Wraps Around the World

What’s not to love about wraps? With street foods and ethnic cuisine on the rise, it’s no surprise that wraps of all types are trending! Here, Chef Howard Cantor provides his take on the top wraps from around the world.

Wraps: its more than just a tortilla. Burritos, roti, and gyros are all things I think of when I think of wraps, but what about all the other types of wraps from countries around the world?  Let’s take a trip and explore wraps around the world…

When I think of some of my favorite global cuisines, all of them have some kind of handheld wrap that is easy to carry and packed with flavor.  Indian, Israeli, Japanese and Korean are just a few of the types of cuisines that I love to cook at home and at work while also enjoying a meal out.  In Indian cuisine, kathi rolls are sold everywhere in India; they are filled with skewered and roasted meats and a cracked and fried egg, a chutney (usually coriander), onions and chiles.  Vegetarian versions often substitute meats with chana masala (spicy aromatic chickpeas) or masala potatoes.  With tons of flavors, very colorful and great textures, it doesn’t get much better than this!

If you want a Japanese version of a wrap, look no further than an onigirazu or a nori wrap/sandwich.  This square folded wrap is filled with steamed white rice, smoked salmon or tuna, avocado and cucumber. Think a Philly roll, but in wrap form. Of course, you can use whatever ingredients you want and get as wild and crazy as you can!  Maybe throw in a wasabi mayo or dynamite sauce for some heat, crispy fried shrimp for some texture, or even tempura veggies to make a vegan option.

From Japan, we can move over to Korea where lettuce wraps or ssam are served.  Raw soft lettuces or lightly blanched greens are wrapped around crispy sweet and spicy pork belly or grilled shellfish with kimchi served as a light but full-flavored lunch.  You can also find steam ground chicken with mint, chilis, fish sauce and lime served family style as a healthy appetizer or grilled fish with sweet and spicy condiments like gochujang, sesame seeds, fermented soy sauces, black vinegars, pickled vegetables and sriracha as a way to pack a lot of punch into a meal.

Vietnamese spring rolls are one you may not think of as a wrap in the traditional sense, but when you break down what a wrap is this is the full definition.  Fresh rolls, as my wife likes to call them, are softened rice paper wrappers filled with raw crispy shredded vegetables, noodles, fresh bright herbs, lean meats/proteins like shrimp or tofu.  They are served with all manners of sauces; I like mine with peanut sauce or a spicy duck sauce but hoisin, soy sauce, or a nam pla are also common.  They are served raw, are a great way to enjoy a snack, and just taste great.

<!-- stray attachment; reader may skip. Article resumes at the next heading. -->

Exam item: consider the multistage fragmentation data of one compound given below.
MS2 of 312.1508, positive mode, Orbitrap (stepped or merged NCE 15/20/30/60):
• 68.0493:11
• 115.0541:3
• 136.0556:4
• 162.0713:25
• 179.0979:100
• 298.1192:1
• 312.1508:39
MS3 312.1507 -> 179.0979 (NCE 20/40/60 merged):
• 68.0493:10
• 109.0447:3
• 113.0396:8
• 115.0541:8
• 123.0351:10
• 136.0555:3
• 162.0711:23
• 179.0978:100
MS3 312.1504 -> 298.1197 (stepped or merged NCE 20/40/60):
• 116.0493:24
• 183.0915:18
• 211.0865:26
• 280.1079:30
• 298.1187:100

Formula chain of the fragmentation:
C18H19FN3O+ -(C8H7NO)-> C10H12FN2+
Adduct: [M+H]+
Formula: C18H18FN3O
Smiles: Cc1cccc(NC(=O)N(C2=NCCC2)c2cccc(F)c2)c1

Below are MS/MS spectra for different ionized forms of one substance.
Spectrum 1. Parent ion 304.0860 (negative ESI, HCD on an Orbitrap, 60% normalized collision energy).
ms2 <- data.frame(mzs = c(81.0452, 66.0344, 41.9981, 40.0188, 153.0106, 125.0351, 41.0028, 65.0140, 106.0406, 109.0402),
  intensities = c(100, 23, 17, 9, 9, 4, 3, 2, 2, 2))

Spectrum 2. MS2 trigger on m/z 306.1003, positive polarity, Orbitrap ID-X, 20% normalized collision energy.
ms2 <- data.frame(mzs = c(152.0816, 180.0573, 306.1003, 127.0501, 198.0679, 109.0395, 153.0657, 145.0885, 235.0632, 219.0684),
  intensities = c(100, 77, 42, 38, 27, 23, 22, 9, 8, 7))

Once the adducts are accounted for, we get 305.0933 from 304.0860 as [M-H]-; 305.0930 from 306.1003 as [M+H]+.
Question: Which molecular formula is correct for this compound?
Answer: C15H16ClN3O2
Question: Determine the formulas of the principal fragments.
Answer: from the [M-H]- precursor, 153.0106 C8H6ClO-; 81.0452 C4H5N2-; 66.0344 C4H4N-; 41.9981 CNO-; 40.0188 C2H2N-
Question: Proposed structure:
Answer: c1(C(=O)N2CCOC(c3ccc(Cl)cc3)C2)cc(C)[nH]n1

The burrito is probably the most beloved type of wrap anywhere and everywhere.  This rolled Mexican tortilla is served at all mealtimes, filled with anything and everything from breakfast to desserts and can be served hot, cold and room temp.  Spicy grilled meats, super savory and rich stewed proteins, cool creamy sauces, bright salsas, crispy slaws… the options and combinations are only limited by your imagination.  Personally, I’m a fan of a burrito that’s filled with creamy refried black beans, vinegar-based cabbage slaw that’s both salty and slightly spicy.  Layer that with guisado style chicken that’s been stewed with potatoes, ancho chiles, tomatoes and Tex-Mex spices until it falls off the bone.  Wrap it up, toss it on a Comal and toast the tortilla until crispy, pure heaven.

One of my favorite wraps and one I used to eat all the time when I lived in the Caribbean is the roti.  Rotis are spicy and hearty wraps served for lunch as a way to get a quick meal that will carry you over to your late afternoon snack before a late-night dinner.  They are filled with chopped curried vegetables like potatoes, peas, onions, and peppers.  The curry consists of garlic, lots of fresh ginger, coconut milk, toasted cumin, turmeric and hot chiles.  The roti can also be filled with chicken stewed in the curry, potatoes, coal fired fish, or grilled shrimp.  The wrap itself, or roti, is soft and warm, reminiscent of a paratha served in Indian cuisine.  When living in the Indies, this was a favorite and whenever there was a truck, a stand, or a guy on a bike riding around selling them, I was sure to stop and grab one no matter what time of day.

No matter where you are there is a style of wrap that has been adapted and adopted to fit the cultures and cuisines of the host country. Wraps are all about experimenting with different flavor combinations and creating something that’s as delicious as it is portable.

Get inspired by global! Chef Howard and our R&D team can translate global dishes, including wraps from around the world, into craveable flavors and mouthwatering meals. Contact us today to get started!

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